By Stephen Thompson
PALM HARBOR, Fla. — A Pinellas sheriff's deputy avoided shooting an armed and suicidal 76-year-old man during a standoff Christmas Eve morning, even as the distraught man pointed a rifle at him, authorities said Thursday.
Sheriff Bob Gualtieri applauded the deputy for his restraint and sensitivity in the incident.
The prolonged confrontation started around 9:40 a.m. Tuesday when Deputy John Sachse Jr. was dispatched to 4116 Salem Square Parkway, where Justin Tucker had tried to hang himself with a belt and then armed himself with a hatchet and a rifle, sherriff's officials said.
When Sachse arrived, Tucker's wife, Ana Escobar Tucker, 55, told him her husband was in the bedroom. Sachse looked in and saw Tucker approaching the bedroom door, waving a hatchet and pointing a rifle at the deputy, officials said.
Sachse retreated behind the front door jamb, drew his gun and ordered Tucker to put down his weapons. Ana Tucker, meanwhile, tried to calm down her husband.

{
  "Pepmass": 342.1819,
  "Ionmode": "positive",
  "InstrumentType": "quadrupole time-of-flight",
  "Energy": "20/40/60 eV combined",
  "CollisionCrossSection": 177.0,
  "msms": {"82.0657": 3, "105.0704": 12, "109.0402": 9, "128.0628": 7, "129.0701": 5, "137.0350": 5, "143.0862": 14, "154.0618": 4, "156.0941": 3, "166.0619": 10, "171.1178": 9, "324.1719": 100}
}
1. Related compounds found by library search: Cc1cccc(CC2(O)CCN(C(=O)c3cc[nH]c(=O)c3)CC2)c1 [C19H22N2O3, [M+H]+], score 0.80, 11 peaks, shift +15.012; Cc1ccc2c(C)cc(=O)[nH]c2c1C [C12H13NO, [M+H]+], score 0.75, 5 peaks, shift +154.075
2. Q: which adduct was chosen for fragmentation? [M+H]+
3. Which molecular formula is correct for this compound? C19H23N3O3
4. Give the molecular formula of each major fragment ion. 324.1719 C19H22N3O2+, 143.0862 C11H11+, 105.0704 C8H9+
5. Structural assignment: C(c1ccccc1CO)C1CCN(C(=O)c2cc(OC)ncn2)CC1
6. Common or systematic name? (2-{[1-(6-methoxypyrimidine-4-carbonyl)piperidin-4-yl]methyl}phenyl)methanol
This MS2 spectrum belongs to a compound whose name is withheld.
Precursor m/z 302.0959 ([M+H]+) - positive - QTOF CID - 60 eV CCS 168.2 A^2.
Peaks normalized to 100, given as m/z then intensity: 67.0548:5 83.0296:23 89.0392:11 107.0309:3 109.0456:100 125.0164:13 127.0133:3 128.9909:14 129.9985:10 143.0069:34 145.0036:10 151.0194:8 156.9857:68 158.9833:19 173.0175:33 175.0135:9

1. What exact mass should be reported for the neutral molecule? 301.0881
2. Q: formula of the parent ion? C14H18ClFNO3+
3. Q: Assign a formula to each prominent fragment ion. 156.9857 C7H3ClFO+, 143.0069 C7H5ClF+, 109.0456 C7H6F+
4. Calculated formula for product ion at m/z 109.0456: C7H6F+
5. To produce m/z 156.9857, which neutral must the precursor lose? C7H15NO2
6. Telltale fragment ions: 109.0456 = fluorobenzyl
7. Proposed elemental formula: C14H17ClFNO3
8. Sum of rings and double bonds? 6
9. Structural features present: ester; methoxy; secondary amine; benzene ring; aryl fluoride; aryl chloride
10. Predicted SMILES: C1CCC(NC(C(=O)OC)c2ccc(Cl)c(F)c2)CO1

Tucker then walked out of the bedroom, threw the rifle in front of a living room chair, and, with the hatchet still in his hand, moved to the center of the living room and told Sachse to shoot him, according to a report.
Sachse, still protected behind the door jamb, repeatedly ordered Tucker to drop the hatchet. He then decided to holster his firearm and instead pulled out his electric stun gun as Tucker continued to beg to be shot and his wife continued trying to calm him.
Sachse told Ana Tucker to step away from her husband and fired his stun gun when Tucker lowered the hatchet to the side, authorities said.Tucker fell to the ground and was handcuffed by sheriff's deputies. He suffered minor injuries to his head, and was treated at the scene. He was transported to a local hospital for a mental health evaluation.
Ana Tucker told deputies her husband was upset because his daughter was not visiting for Christmas.
In a prepared statement, Gualtieri praised Sachse.
"This is an example of great restraint and excellent police work in dealing with a mental health issue where the outcome could have been much different," Gualtieri said.
Sachse, 54, has been with the sheriff's office since March 17, 2004. He received Crisis Intervention Training the following year. The training is designed to teach deputies how to recognize mental health issues and to deal with them in the most effective manner, according to the sheriff's office.
McClatchy-Tribune News Service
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